Article by Fred Shirley reproduced from the Summer 2006 issue of Heart of New Hampshire magazine. Back to: NH Mountain Hiking
Mt. Lafayette looms above AMC's Greenleaf Hut.
A mountain may seem immutable, but nature is forever changing its appearance: clear or stormy, day or night, and a progression of seasons. The photos here -- all of Mt. Lafayette -- reveal one mountain's varying face: awesome, sometimes scary, always interesting.
At 5260 feet, Mt. Lafayette is the 6th tallest mountain in New Hampshire, the pinnacle of Franconia Ridge which forms the eastern wall of Franconia Notch. Except for the Presidential Range there is no other area in the White Mountains with more above-treeline exposure. In summer you can stay overnight on Lafayette's shoulder in AMC's Greenleaf Hut; or, in winter, you can swing by just for the great panoramic view.
When summer mellows Lafayette's face, crowds of people come to hike the mountain and perhaps take an on-top-of-the-world walk along Franconia Ridge. Several times I have tried to capture in a two-dimensional photo the three-dimensional thrill of standing on a mountain precipice. The photo of Nancy on the edge is about as close as I have ever gotten. Not a good place for someone afraid of heights!
Fall is my favorite time to hike: cool temperature, few bugs and few crowds. But it is also a time of uncertain weather. In the photo of hikers headed up Skookumchuck Trail, you want to ask, "Is this fall or winter?"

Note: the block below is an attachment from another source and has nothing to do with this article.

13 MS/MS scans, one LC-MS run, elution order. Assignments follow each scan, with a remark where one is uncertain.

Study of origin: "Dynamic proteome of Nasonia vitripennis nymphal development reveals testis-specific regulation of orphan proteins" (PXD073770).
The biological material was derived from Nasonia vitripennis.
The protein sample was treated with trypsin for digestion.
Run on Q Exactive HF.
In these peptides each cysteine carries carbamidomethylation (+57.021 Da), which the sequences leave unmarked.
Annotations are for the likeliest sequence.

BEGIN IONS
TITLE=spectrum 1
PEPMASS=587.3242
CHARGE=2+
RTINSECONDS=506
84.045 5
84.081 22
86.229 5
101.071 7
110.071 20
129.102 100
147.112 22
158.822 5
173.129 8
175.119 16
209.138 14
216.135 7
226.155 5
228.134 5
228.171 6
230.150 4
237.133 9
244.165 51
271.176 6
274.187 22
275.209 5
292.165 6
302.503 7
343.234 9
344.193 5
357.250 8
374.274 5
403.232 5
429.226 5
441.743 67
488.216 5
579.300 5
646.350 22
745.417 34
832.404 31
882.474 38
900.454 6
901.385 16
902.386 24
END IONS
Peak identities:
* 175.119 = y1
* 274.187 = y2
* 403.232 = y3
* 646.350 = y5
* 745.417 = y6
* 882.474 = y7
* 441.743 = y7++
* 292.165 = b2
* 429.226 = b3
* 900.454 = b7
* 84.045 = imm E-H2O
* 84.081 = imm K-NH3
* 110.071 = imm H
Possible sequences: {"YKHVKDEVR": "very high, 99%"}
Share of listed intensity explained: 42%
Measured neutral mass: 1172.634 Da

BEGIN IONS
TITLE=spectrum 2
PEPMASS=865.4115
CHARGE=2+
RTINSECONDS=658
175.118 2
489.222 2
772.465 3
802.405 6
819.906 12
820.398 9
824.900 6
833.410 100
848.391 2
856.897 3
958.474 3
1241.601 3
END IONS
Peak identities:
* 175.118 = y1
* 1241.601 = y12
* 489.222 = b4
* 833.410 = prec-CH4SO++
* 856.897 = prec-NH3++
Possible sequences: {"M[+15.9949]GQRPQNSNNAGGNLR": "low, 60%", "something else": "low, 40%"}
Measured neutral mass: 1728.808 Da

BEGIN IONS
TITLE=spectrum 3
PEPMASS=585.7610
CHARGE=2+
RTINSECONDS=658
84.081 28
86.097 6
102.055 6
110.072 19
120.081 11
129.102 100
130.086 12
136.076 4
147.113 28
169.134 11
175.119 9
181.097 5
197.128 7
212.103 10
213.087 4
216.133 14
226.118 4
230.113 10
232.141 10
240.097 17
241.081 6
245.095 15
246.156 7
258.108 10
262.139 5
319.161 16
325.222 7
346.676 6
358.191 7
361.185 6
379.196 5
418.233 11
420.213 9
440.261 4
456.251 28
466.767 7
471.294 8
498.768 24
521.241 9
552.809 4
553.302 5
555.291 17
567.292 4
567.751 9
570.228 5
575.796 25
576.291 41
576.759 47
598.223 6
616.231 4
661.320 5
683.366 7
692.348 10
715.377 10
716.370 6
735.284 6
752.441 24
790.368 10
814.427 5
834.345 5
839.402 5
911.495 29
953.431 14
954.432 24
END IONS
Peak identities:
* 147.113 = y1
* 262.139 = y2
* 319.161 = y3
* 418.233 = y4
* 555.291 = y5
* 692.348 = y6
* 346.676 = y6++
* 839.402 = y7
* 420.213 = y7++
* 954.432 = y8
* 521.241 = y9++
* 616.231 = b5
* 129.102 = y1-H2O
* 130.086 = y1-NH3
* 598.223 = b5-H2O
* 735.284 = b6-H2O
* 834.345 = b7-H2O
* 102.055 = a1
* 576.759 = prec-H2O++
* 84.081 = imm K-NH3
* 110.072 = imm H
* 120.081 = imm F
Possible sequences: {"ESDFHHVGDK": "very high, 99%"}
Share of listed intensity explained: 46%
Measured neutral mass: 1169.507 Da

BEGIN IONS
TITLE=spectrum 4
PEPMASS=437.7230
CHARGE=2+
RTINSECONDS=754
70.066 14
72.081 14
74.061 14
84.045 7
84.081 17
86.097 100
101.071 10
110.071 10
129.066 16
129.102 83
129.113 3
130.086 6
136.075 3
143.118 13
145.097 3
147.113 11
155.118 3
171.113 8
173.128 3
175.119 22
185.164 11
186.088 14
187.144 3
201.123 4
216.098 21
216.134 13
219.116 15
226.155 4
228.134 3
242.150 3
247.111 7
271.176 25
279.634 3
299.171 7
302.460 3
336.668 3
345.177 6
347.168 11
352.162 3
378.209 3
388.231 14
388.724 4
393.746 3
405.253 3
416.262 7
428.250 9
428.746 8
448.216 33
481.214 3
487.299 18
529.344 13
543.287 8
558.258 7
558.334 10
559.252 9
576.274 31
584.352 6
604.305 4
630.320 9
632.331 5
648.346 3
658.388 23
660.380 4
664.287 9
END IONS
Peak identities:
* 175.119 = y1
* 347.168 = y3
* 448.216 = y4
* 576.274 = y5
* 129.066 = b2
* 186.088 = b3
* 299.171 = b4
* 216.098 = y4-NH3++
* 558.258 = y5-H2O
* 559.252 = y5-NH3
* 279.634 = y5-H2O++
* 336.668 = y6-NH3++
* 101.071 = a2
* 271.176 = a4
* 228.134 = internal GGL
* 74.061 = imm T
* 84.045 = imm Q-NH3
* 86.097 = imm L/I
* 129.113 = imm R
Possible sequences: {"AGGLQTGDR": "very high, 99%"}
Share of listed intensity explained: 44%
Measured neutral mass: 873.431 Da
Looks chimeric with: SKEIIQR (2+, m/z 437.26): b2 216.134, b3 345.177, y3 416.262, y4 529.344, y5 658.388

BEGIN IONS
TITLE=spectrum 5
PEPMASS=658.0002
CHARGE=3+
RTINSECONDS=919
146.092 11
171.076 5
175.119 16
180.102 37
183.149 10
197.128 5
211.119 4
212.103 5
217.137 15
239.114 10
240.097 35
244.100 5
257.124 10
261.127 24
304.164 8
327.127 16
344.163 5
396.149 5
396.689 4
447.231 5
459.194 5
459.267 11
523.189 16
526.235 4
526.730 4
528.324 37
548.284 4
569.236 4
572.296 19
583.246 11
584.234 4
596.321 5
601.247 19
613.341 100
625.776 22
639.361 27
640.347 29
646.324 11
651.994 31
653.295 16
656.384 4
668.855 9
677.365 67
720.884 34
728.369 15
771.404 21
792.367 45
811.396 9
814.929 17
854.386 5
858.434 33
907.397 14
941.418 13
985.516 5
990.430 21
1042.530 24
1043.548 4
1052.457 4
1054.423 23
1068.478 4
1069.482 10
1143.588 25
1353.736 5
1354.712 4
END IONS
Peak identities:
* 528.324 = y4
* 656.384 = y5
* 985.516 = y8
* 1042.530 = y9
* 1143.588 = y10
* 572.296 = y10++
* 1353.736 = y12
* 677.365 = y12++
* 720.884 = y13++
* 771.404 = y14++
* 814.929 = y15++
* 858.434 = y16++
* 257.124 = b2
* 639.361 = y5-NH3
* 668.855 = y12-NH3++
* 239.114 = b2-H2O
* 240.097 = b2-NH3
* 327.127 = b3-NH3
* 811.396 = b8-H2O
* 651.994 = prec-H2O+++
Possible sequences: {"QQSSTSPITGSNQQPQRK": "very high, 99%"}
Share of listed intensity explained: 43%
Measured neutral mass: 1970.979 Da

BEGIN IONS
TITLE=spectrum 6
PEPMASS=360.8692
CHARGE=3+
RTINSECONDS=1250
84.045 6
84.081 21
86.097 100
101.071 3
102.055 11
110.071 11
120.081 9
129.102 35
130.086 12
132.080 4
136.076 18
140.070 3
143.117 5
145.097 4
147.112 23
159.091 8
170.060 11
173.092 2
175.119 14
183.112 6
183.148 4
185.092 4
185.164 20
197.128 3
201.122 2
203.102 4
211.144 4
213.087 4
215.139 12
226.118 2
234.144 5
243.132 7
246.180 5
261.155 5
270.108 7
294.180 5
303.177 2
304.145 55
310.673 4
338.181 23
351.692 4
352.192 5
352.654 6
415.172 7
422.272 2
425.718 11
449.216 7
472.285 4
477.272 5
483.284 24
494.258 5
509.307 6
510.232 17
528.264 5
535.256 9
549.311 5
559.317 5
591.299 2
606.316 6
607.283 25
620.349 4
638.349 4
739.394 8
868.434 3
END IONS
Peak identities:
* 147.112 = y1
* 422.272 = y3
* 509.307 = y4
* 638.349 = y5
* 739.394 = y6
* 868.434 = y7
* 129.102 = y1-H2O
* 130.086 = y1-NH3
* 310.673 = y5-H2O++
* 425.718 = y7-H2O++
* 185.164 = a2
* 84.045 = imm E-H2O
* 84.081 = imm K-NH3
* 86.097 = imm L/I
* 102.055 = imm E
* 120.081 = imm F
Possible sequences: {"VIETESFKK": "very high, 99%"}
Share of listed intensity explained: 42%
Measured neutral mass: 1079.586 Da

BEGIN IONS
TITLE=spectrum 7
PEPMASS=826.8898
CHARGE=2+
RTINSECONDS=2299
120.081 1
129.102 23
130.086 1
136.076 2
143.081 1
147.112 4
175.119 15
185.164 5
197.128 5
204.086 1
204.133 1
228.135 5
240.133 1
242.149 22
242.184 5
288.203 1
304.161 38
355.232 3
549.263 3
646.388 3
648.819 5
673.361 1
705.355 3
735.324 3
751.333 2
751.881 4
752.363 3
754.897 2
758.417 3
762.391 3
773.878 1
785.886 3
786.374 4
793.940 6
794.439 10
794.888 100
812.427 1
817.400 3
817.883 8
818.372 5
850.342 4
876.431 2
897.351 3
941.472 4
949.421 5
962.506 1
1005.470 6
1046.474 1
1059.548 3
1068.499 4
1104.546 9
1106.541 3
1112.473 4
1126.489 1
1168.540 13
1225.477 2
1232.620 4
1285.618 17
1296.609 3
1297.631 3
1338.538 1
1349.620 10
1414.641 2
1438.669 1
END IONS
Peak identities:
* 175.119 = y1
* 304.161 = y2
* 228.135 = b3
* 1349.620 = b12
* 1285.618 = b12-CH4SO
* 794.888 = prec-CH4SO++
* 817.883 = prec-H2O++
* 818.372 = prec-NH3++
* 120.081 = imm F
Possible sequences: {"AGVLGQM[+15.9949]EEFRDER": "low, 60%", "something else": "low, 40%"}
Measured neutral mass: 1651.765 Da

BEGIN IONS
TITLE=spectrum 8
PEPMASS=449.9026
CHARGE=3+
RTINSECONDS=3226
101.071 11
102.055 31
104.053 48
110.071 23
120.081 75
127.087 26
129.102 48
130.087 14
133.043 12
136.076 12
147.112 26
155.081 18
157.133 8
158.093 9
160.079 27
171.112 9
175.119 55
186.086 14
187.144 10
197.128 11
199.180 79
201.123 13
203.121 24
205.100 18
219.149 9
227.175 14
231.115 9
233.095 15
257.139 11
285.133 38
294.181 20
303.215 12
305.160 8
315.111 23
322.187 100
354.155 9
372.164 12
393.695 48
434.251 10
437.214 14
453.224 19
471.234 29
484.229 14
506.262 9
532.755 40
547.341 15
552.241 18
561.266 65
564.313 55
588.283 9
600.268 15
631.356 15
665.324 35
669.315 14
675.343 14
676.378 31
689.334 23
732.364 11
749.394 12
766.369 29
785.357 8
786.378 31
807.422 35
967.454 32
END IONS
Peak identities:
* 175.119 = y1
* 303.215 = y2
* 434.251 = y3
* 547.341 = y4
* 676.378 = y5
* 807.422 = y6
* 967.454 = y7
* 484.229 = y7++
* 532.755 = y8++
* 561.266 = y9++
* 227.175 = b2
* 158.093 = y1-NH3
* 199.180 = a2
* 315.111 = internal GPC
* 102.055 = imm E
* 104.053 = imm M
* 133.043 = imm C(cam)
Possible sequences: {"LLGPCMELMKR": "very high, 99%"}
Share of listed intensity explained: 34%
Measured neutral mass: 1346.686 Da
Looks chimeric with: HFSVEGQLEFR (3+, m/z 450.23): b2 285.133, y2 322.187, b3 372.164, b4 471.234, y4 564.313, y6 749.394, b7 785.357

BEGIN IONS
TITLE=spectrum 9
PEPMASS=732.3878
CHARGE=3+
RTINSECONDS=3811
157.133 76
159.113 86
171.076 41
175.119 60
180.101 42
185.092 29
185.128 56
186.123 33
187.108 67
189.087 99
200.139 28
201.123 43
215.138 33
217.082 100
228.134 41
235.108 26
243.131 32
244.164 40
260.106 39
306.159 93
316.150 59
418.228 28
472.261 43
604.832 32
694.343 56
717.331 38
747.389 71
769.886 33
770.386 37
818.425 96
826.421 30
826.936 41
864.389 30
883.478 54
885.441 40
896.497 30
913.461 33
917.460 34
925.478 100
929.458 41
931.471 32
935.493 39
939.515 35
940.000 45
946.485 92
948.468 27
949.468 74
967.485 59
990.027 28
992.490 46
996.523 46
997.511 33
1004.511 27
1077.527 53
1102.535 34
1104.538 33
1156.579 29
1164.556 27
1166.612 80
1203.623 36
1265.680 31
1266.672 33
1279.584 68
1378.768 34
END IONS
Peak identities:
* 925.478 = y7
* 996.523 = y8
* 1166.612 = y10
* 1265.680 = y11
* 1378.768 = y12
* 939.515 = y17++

Colorful foliage speaks "fall" but snow cover argues "winter." As we neared Mt. Lafayette's summit, it seemed as though winter had won out: the photo of Dave emerging through snow-covered trees was taken on this same October day.
The silhouetted hiker scene occurred during a Franconia Ridge moonlight hike and was as close as I ever hope to get to Mt. Lafayette's angry face. Ten minutes before moonrise the sky was clear and the vista beautiful. Then -- BLAM! -- a cloud rolled over us like a freight train: wild, unpredictable, uncivilized; and no view at all! The sun struggled to shine for an instant through a thin section of incoming darkness, which was when I took the photo.
Half an hour later the cloud released us (whew!) to continue our hike across the ridge and descend Falling Waters Trail by headlamp. Once, when I was in the lead and looked back, it seemed as if a line of religious pilgrims was snaking down the mountain by torchlight. And, after the mini-storm experience, it kind of felt that way, too.
We live in a land of four-season beauty. Hiking year round is a great way to enjoy it!
For more information about hiking Mt. Lafayette and other NH mountains, visit my NH Mountain Hiking website at www.nhmountainhiking.com.